Pressing The Big Red Buttons

Orbital Operations for 25 June 2023

This week, I am pressing all the buttons. Hello from out here on the Thames Delta. I wrote a 1500-word newsletter earlier in the week, opened it on Saturday and decided I didn’t like it, so I’m going to do something else instead.

It’s all systems go, over here.

On Tuesday, we wrapped recording on THE DEPARTMENT OF MIDNIGHT. Now we go into assembling cuts, doing post, sound design and music. After which, we’ll reveal our plans for distribution and announce our full cast. Right now, I just want to thank Kevin Kolde for making me do it and then making it so I could do it, Fred Seibert for his faith, Meredith Layne for making it work, and James Callis for making it possible. It was really nice to put the band back together, and wonderful to meet so many new actors and have so much fun. And, once I was over my nerves, it really was a lot of fun. Turns out I’d missed working with other people more than I thought, and the whole thing proved to be hours of laughter.

And while we’re doing post on that, I’m going to finish writing the next serial. After I clear a consulting job and a graphic novella off my desk.

Otherwise, I am content in my hermitage bubble. Although, I have to say, the weirdness in Russia on Friday is the only thing in ages that’s tempted me to put Twitter on. I bet David Rothkopf is all over that shit. I used to listen to his Deep State Radio all the time, and before that, when he was doing the Foreign Policy podcast.

I’m eating fruit out of my little garden.

As I was falling asleep, the thought came to mind: ‘I saw the greatest minds of my generation destroyed by Facebook.’

THE THINGS WE’VE SEEN, Agustin Fernandez Mallo

…the term ‘studio’ derives from a verb as well as a noun. Studiolo denoted the scholar’s study or cabinet, but there was also studiare, linked to a certain kind of diligent or pleasurable work, which could take place anywhere. The word ‘studio’ was not used to describe the workplace of an artist until the late 17th century in Italy, and in Britain only from the 19th century, by which time the studio was already breaking out of its familiar four walls and beginning to move (quite literally, if we think of Charles-François Daubigny’s floating workspace on the river). Some studios, like Moreau’s, sloughed off any pretence of domesticity and achieved cavernous proportions. At the 1937 Paris World Fair, where the European dictatorships faced off against one another in monumental combat, Nazi Germany’s pavilion was guarded by a trio of bronze beefcakes (one female) sculpted by Josef Thorak. At once camp and creepy, and standing 22 feet tall, Comradeship was produced in Thorak’s atelier near Munich, designed by Albert Speer. The world’s largest studio, it could accommodate a Zeppelin.

I don’t have a studio. I have a tiny box room that I’ve worked in for twenty eight years. For the last ten or fifteen years, my office chair has been an old dining chair with a pillow on it. I bought my desk in a second hand shop a month after we moved into this house. Reading that sort of thing always makes me covet a proper writing studio.

My name is Warren Ellis, and I’m a writer from England. These newsletters are about the work I do and the creative life I try to lead. I send them every Sunday to subscribers. Feel free to send your friends to , where they can read the most recent letters and subscribe for their own.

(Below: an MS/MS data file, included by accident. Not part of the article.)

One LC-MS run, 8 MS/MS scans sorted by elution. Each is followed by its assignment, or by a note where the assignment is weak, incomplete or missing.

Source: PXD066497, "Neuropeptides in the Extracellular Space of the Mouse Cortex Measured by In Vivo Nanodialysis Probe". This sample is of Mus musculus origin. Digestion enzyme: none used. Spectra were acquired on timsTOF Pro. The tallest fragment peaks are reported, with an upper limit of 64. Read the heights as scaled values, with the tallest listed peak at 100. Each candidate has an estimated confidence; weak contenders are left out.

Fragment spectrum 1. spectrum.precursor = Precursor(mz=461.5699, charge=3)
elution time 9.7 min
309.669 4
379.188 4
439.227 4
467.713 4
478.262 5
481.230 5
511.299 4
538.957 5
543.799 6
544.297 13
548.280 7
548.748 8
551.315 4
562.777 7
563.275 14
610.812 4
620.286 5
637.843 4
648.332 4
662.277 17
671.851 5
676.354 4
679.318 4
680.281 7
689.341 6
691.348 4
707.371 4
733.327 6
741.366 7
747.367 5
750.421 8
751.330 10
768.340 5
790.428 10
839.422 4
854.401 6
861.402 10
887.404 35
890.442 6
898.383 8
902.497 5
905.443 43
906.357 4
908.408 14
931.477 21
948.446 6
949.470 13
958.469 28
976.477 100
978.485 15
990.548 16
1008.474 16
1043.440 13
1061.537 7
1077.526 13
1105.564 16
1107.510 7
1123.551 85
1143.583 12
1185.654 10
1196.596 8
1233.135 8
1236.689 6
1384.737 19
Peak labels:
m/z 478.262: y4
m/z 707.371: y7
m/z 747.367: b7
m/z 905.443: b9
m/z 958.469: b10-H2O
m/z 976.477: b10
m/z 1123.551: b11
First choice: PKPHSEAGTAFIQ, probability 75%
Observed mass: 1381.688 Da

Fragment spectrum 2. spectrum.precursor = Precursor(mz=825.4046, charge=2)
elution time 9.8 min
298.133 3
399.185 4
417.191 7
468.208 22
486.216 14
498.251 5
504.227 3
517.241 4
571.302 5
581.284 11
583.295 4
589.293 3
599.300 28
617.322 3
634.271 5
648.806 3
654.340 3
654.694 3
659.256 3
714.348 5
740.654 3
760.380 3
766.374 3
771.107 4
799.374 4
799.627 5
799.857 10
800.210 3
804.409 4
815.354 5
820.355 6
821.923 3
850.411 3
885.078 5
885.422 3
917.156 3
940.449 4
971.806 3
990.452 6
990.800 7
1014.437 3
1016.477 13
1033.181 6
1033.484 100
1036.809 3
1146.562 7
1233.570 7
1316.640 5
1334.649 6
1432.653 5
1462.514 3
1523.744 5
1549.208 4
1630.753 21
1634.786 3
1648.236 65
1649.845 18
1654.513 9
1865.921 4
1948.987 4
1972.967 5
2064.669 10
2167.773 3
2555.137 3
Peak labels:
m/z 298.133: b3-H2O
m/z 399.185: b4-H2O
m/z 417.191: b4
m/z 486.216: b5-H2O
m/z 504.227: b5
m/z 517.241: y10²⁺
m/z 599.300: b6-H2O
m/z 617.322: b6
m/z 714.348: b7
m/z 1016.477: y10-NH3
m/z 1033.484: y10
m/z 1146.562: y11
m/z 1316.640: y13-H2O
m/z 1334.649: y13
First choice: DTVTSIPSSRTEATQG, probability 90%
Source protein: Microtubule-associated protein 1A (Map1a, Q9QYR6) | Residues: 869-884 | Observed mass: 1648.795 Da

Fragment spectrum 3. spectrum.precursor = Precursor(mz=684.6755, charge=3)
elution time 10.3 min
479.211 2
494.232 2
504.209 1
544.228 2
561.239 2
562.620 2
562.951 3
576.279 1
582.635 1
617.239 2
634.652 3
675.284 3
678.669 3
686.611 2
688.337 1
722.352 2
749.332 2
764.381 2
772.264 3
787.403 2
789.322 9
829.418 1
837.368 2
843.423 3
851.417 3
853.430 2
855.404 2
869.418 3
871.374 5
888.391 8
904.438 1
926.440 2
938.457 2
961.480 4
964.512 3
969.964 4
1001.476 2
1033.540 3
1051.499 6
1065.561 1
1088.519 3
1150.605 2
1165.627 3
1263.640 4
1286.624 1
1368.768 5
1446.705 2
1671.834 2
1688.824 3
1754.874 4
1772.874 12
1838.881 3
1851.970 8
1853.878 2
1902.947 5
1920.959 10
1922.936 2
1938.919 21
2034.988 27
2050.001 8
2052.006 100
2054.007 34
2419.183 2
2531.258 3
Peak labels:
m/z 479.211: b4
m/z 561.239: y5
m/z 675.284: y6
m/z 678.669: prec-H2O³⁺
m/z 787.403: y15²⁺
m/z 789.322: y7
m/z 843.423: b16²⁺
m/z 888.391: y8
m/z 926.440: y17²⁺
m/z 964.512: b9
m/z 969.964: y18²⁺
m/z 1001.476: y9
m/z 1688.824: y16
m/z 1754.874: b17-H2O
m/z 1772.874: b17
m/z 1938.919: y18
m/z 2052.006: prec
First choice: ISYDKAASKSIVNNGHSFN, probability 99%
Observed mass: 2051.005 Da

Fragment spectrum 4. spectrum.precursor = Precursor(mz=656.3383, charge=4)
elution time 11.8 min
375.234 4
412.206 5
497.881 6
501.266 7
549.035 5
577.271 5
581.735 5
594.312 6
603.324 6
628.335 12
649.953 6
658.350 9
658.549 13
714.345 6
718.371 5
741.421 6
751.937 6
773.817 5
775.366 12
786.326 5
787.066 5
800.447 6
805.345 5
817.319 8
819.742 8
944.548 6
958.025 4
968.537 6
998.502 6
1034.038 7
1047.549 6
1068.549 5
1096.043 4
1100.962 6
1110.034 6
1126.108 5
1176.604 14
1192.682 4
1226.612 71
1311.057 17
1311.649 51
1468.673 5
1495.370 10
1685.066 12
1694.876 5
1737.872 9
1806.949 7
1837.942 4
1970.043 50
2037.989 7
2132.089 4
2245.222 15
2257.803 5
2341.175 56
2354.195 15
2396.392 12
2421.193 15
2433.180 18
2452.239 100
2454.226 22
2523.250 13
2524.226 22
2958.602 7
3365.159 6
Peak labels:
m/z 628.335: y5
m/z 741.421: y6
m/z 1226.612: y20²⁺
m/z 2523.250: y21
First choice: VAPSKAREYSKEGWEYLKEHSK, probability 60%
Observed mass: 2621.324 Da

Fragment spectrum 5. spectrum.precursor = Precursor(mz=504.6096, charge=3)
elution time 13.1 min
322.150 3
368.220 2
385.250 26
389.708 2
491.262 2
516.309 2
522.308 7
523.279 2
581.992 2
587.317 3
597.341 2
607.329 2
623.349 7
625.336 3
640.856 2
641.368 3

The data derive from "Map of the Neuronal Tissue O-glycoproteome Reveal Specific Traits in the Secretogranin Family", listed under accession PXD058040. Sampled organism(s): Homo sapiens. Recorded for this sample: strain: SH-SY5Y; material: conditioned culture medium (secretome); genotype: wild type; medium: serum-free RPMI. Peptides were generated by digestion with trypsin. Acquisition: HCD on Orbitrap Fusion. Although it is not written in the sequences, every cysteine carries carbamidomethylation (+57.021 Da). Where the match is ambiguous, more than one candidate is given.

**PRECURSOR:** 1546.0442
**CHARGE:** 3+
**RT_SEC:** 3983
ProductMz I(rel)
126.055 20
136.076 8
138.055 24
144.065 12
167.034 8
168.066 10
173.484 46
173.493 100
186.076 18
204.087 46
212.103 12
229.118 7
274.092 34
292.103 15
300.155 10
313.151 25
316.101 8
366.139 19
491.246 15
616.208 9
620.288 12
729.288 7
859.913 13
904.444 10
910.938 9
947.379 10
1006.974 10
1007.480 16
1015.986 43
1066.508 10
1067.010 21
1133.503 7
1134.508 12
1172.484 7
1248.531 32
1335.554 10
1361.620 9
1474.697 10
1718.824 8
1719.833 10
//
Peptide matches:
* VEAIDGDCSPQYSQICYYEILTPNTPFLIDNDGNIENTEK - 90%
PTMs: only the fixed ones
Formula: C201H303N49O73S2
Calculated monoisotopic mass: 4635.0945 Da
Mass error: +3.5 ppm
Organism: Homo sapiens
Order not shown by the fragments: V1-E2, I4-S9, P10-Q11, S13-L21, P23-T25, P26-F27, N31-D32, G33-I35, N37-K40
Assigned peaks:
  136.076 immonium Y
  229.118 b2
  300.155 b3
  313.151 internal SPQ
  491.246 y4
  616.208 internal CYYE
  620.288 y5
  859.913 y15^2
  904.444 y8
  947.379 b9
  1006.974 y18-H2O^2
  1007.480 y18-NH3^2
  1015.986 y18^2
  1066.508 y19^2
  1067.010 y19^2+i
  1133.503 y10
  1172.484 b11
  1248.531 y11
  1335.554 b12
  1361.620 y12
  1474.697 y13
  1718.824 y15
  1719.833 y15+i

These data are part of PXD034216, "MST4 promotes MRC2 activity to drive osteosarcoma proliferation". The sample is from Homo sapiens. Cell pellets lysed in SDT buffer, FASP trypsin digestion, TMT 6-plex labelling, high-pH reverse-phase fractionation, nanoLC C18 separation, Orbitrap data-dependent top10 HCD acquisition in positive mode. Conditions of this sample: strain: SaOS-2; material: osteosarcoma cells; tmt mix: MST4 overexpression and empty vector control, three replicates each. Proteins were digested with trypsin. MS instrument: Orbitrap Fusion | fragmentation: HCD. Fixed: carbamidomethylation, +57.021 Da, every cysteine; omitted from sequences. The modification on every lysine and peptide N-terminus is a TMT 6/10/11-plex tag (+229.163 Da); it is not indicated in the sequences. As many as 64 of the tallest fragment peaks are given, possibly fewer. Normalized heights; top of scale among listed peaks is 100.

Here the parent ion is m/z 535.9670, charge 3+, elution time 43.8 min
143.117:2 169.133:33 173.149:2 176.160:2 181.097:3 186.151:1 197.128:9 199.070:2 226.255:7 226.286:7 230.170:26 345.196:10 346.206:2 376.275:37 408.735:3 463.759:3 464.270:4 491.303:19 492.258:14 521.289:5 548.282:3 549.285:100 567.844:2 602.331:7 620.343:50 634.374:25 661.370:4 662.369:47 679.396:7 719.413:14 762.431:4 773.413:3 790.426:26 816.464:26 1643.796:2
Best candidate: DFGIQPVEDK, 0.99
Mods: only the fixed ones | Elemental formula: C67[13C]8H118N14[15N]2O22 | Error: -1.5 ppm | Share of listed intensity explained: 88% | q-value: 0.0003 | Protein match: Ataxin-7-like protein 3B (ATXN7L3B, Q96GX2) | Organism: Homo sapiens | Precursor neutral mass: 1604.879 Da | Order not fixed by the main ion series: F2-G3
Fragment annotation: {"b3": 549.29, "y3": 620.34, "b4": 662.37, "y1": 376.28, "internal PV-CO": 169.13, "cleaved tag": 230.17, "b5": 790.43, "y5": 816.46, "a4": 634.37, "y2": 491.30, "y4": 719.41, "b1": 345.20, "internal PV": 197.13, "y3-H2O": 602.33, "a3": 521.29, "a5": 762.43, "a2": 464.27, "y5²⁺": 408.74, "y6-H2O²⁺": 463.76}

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It’s Saturday afternoon and the BBC just reported that public buildings in Moscow are being evacuated. I was in the garden tying up raspberry canes, with my phone streaming BBC News in my pocket.

I remember coming back to my bedsit from an extended drinking session with Ben Dilworth to find the house in chaos because the Berlin Wall was coming down. I was drunk and told them to stop fucking with me just because I was shitfaced.

I finally visited the remains of the Berlin Wall seven or eight years ago. Just briefly. All I could think of was the oddness of life: the things we’re doing in the moment the world shifts on a distant pivot. And, I suppose, the beginning of real-time mass-media coverage of those pivots.

I watched the Berlin Wall fall on a television that was basically a piece of furniture in its own right, a big plastic box. Today, I watched mercenaries fire at a Russian helicopter on a handheld shard of glass, the same glass that I use to look at weather radar, identify plants, monitor my pulse, send money to my kid, take photos, listen to music, consult encyclopedias, access my filing cabinets and speak to people all over the world. We call this device a “phone.” Sometimes I can’t help but stop and think about what a hiliariously inadequate word that is, and what a strange future we’ve all lived to see.

Some recent purchases.

Funny thing: when I’m writing a lot of fiction, or writing a book, I stop reading fiction. Right now I’m holding a lot of story ideas in my head and don’t want anyone else’s in there. So I’m looking for inspirational non-fiction about the creative life.



WARRENELLIS.LTD is my personal notebook, in which I make new entries several times a day. Think of it as all the things I can't fit into this newsletter, from links and bookmarks to reviews, random thoughts and life notes. If you use a RSS reader, it generates a feed at .

Okay, I’m off to pull up some weeds, move a lot of containerised fruit trees around, and cut and hang some netting. While listening to the news! Stay safe, don’t forget to eat and drink water, and remember that you can turn everything off for a while, whenever you damn well want, because it’s your life. Take care. See you next week.